Bill to strike 'mentally retarded' from US code

Bipartisan legislation introduced Wednesday would strike the term "mentally retarded" from the section of the U.S. Code that governs major federal entitlements.

The bill from Sens. John KerryJohn KerryEgypt’s death squads and America's deafening silence With help from US, transformative change in Iran is within reach Ellison comments on Obama criticized as 'a stupid thing to say' MORE (D-Mass.) and Chuck GrassleyChuck GrassleyTrump, lower court nominees need American Bar Association review Trump eyeing second Supreme Court seat Grassley: Another Supreme Court vacancy likely this summer MORE (R-Iowa) would also expand the mental health services available to young people on Medicaid.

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"This legislation would give families trying their best to help their children live with mental illness more options for alternative care in small settings," Kerry said in a statement.


The portion of the bill striking "mentally retarded" would apply to the Social Security Act, which includes Medicare, Medicaid, Social Security and the State Children's Health Insurance Program.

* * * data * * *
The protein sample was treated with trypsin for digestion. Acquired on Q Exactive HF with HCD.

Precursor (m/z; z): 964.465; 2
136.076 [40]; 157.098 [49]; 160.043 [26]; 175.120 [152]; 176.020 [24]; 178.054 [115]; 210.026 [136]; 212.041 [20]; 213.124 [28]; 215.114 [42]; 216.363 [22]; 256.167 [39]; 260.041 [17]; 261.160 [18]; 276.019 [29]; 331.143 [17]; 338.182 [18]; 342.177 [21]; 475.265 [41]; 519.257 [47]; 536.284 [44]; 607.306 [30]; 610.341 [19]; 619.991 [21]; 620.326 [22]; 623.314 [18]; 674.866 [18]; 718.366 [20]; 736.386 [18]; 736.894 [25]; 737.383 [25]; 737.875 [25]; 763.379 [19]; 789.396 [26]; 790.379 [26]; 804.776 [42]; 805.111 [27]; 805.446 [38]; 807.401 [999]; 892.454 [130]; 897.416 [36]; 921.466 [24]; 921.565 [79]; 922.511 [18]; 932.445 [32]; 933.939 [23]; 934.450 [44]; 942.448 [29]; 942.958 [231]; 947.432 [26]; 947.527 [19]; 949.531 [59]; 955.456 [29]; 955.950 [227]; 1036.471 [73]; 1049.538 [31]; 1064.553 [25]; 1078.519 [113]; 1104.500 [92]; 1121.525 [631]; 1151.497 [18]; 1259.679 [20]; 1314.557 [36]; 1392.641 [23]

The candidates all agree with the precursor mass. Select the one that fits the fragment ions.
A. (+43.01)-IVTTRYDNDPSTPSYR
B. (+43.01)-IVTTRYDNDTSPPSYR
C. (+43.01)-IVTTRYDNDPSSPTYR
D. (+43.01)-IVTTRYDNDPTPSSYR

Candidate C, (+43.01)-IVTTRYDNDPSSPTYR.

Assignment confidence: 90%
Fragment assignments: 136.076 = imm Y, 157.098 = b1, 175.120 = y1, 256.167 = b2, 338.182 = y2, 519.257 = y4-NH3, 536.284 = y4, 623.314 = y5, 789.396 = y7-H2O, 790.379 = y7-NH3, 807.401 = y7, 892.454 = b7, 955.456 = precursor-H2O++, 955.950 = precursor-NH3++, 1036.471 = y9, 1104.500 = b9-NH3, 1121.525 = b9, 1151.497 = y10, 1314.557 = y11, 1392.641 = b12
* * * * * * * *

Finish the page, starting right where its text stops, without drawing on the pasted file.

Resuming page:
Grassley emphasized that the new care option under Medicaid would mean better access to home- or community-based treatments for many young people with mental health needs — providing an alternative to institutional care.

"The federal government should give states incentives to use community-based settings for children with intensive mental health needs," Grassley said.

"This bipartisan legislation will give states the tools they need to provide care through smaller settings." 

The Senate recently approved a bill striking the word "lunatic" from everywhere that it appears in the federal code.

That bill, introduced by Sens. Kent Conrad (D-N.D.) and Mike CrapoMike CrapoLawmakers call for pilot program to test for energy sector vulnerabilities Senators war over Wall Street during hearing for Trump's SEC pick Overnight Finance: Biz groups endorse Trump's Labor pick | New CBO score coming before health bill vote | Lawmakers push back on public broadcasting cuts MORE (R-Idaho), was praised by health groups. 

A release for the Grassley-Kerry bill said the measure has been endorsed by more than 35 advocacy groups.